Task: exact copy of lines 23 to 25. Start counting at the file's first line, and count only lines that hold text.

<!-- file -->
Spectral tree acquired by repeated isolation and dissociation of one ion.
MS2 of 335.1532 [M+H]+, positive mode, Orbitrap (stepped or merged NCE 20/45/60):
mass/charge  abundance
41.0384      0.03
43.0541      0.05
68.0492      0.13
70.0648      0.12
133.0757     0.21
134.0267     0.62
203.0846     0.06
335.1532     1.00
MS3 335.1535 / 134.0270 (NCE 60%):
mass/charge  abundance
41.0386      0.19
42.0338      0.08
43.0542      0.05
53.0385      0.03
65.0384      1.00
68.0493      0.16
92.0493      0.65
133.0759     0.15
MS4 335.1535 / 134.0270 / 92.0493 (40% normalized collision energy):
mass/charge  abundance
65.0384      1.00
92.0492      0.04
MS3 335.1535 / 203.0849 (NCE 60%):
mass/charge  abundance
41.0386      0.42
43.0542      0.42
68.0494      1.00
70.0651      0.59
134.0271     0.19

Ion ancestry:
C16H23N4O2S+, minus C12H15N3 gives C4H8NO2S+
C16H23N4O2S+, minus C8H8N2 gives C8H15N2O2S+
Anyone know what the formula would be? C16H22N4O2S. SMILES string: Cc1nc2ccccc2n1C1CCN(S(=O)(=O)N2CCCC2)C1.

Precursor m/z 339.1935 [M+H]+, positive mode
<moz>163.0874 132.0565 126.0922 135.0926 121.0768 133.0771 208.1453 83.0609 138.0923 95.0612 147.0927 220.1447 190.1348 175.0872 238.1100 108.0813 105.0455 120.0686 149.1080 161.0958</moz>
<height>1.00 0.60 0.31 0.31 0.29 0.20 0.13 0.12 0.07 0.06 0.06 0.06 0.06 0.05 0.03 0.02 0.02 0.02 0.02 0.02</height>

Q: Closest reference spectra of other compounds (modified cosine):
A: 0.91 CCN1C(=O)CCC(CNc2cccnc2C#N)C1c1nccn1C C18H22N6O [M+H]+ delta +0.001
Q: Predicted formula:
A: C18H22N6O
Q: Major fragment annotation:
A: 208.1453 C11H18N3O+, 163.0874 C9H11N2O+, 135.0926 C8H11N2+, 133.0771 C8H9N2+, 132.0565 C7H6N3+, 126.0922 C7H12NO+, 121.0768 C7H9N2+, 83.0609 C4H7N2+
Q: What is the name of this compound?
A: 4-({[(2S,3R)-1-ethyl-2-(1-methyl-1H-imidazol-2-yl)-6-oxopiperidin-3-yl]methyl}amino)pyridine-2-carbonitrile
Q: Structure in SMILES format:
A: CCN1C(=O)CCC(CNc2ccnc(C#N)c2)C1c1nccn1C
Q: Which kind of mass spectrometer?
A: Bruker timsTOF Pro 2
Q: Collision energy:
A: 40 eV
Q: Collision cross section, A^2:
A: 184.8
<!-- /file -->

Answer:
mass/charge  abundance
65.0384      1.00
92.0492      0.04